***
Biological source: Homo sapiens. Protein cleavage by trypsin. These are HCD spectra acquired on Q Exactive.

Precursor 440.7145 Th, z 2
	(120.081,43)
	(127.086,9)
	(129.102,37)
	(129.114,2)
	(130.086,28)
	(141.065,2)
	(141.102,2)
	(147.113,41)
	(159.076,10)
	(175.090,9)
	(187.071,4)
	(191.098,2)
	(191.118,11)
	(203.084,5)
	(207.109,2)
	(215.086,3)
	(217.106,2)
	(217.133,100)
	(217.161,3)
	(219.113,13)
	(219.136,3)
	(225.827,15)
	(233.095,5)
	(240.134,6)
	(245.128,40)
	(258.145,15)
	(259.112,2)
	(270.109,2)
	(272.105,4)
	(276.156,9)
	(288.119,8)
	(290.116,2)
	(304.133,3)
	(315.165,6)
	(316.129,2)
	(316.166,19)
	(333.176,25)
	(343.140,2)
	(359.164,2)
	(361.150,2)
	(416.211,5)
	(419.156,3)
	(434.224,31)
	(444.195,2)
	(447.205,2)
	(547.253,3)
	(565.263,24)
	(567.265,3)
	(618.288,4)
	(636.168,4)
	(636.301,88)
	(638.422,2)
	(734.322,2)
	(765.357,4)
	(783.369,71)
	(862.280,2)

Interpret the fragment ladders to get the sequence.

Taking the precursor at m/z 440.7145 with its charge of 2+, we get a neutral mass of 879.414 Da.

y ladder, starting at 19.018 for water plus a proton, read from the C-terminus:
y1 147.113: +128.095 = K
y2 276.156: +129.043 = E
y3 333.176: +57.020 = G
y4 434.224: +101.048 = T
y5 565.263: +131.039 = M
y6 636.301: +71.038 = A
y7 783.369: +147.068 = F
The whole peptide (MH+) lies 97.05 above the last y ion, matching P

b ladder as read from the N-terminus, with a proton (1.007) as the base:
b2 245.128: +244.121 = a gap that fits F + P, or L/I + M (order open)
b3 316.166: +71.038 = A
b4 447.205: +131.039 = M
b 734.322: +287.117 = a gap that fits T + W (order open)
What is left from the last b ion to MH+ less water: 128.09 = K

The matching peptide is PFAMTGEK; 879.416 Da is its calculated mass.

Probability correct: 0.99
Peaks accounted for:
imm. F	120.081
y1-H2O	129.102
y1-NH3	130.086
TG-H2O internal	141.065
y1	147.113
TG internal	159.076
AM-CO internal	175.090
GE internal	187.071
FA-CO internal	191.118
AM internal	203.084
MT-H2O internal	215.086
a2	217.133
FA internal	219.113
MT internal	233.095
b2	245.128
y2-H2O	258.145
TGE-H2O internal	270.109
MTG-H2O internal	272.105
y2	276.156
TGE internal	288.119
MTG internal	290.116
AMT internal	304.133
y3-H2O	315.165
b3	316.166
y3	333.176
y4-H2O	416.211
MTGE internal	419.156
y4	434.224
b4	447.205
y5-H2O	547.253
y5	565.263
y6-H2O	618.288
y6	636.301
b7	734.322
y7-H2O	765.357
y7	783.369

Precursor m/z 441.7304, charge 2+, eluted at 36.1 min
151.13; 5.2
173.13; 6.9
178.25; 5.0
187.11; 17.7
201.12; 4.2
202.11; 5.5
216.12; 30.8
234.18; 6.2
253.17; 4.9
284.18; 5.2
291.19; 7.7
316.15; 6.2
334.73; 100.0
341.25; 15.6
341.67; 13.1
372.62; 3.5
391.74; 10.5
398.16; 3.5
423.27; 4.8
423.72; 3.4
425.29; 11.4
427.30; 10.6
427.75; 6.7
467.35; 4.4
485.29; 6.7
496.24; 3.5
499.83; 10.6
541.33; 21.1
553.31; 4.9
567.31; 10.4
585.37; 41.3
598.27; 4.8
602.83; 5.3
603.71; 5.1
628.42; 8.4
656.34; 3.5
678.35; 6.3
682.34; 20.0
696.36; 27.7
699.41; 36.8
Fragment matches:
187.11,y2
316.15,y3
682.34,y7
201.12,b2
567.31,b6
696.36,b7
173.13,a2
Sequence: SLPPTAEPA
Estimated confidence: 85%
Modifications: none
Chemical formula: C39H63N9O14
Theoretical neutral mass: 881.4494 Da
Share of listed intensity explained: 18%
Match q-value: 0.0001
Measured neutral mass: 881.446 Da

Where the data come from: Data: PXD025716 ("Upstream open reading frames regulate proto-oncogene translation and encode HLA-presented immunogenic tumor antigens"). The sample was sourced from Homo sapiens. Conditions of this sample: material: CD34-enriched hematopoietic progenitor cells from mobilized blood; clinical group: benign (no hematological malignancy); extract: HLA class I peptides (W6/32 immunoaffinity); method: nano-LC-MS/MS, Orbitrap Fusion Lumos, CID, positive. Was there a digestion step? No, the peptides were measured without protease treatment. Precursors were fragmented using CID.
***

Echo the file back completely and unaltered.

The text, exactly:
Biological source: Homo sapiens. Protein cleavage by trypsin. These are HCD spectra acquired on Q Exactive.

Precursor 440.7145 Th, z 2
	(120.081,43)
	(127.086,9)
	(129.102,37)
	(129.114,2)
	(130.086,28)
	(141.065,2)
	(141.102,2)
	(147.113,41)
	(159.076,10)
	(175.090,9)
	(187.071,4)
	(191.098,2)
	(191.118,11)
	(203.084,5)
	(207.109,2)
	(215.086,3)
	(217.106,2)
	(217.133,100)
	(217.161,3)
	(219.113,13)
	(219.136,3)
	(225.827,15)
	(233.095,5)
	(240.134,6)
	(245.128,40)
	(258.145,15)
	(259.112,2)
	(270.109,2)
	(272.105,4)
	(276.156,9)
	(288.119,8)
	(290.116,2)
	(304.133,3)
	(315.165,6)
	(316.129,2)
	(316.166,19)
	(333.176,25)
	(343.140,2)
	(359.164,2)
	(361.150,2)
	(416.211,5)
	(419.156,3)
	(434.224,31)
	(444.195,2)
	(447.205,2)
	(547.253,3)
	(565.263,24)
	(567.265,3)
	(618.288,4)
	(636.168,4)
	(636.301,88)
	(638.422,2)
	(734.322,2)
	(765.357,4)
	(783.369,71)
	(862.280,2)

Interpret the fragment ladders to get the sequence.

Taking the precursor at m/z 440.7145 with its charge of 2+, we get a neutral mass of 879.414 Da.

y ladder, starting at 19.018 for water plus a proton, read from the C-terminus:
y1 147.113: +128.095 = K
y2 276.156: +129.043 = E
y3 333.176: +57.020 = G
y4 434.224: +101.048 = T
y5 565.263: +131.039 = M
y6 636.301: +71.038 = A
y7 783.369: +147.068 = F
The whole peptide (MH+) lies 97.05 above the last y ion, matching P

b ladder as read from the N-terminus, with a proton (1.007) as the base:
b2 245.128: +244.121 = a gap that fits F + P, or L/I + M (order open)
b3 316.166: +71.038 = A
b4 447.205: +131.039 = M
b 734.322: +287.117 = a gap that fits T + W (order open)
What is left from the last b ion to MH+ less water: 128.09 = K

The matching peptide is PFAMTGEK; 879.416 Da is its calculated mass.

Probability correct: 0.99
Peaks accounted for:
imm. F	120.081
y1-H2O	129.102
y1-NH3	130.086
TG-H2O internal	141.065
y1	147.113
TG internal	159.076
AM-CO internal	175.090
GE internal	187.071
FA-CO internal	191.118
AM internal	203.084
MT-H2O internal	215.086
a2	217.133
FA internal	219.113
MT internal	233.095
b2	245.128
y2-H2O	258.145
TGE-H2O internal	270.109
MTG-H2O internal	272.105
y2	276.156
TGE internal	288.119
MTG internal	290.116
AMT internal	304.133
y3-H2O	315.165
b3	316.166
y3	333.176
y4-H2O	416.211
MTGE internal	419.156
y4	434.224
b4	447.205
y5-H2O	547.253
y5	565.263
y6-H2O	618.288
y6	636.301
b7	734.322
y7-H2O	765.357
y7	783.369

Precursor m/z 441.7304, charge 2+, eluted at 36.1 min
151.13; 5.2
173.13; 6.9
178.25; 5.0
187.11; 17.7
201.12; 4.2
202.11; 5.5
216.12; 30.8
234.18; 6.2
253.17; 4.9
284.18; 5.2
291.19; 7.7
316.15; 6.2
334.73; 100.0
341.25; 15.6
341.67; 13.1
372.62; 3.5
391.74; 10.5
398.16; 3.5
423.27; 4.8
423.72; 3.4
425.29; 11.4
427.30; 10.6
427.75; 6.7
467.35; 4.4
485.29; 6.7
496.24; 3.5
499.83; 10.6
541.33; 21.1
553.31; 4.9
567.31; 10.4
585.37; 41.3
598.27; 4.8
602.83; 5.3
603.71; 5.1
628.42; 8.4
656.34; 3.5
678.35; 6.3
682.34; 20.0
696.36; 27.7
699.41; 36.8
Fragment matches:
187.11,y2
316.15,y3
682.34,y7
201.12,b2
567.31,b6
696.36,b7
173.13,a2
Sequence: SLPPTAEPA
Estimated confidence: 85%
Modifications: none
Chemical formula: C39H63N9O14
Theoretical neutral mass: 881.4494 Da
Share of listed intensity explained: 18%
Match q-value: 0.0001
Measured neutral mass: 881.446 Da

Where the data come from: Data: PXD025716 ("Upstream open reading frames regulate proto-oncogene translation and encode HLA-presented immunogenic tumor antigens"). The sample was sourced from Homo sapiens. Conditions of this sample: material: CD34-enriched hematopoietic progenitor cells from mobilized blood; clinical group: benign (no hematological malignancy); extract: HLA class I peptides (W6/32 immunoaffinity); method: nano-LC-MS/MS, Orbitrap Fusion Lumos, CID, positive. Was there a digestion step? No, the peptides were measured without protease treatment. Precursors were fragmented using CID.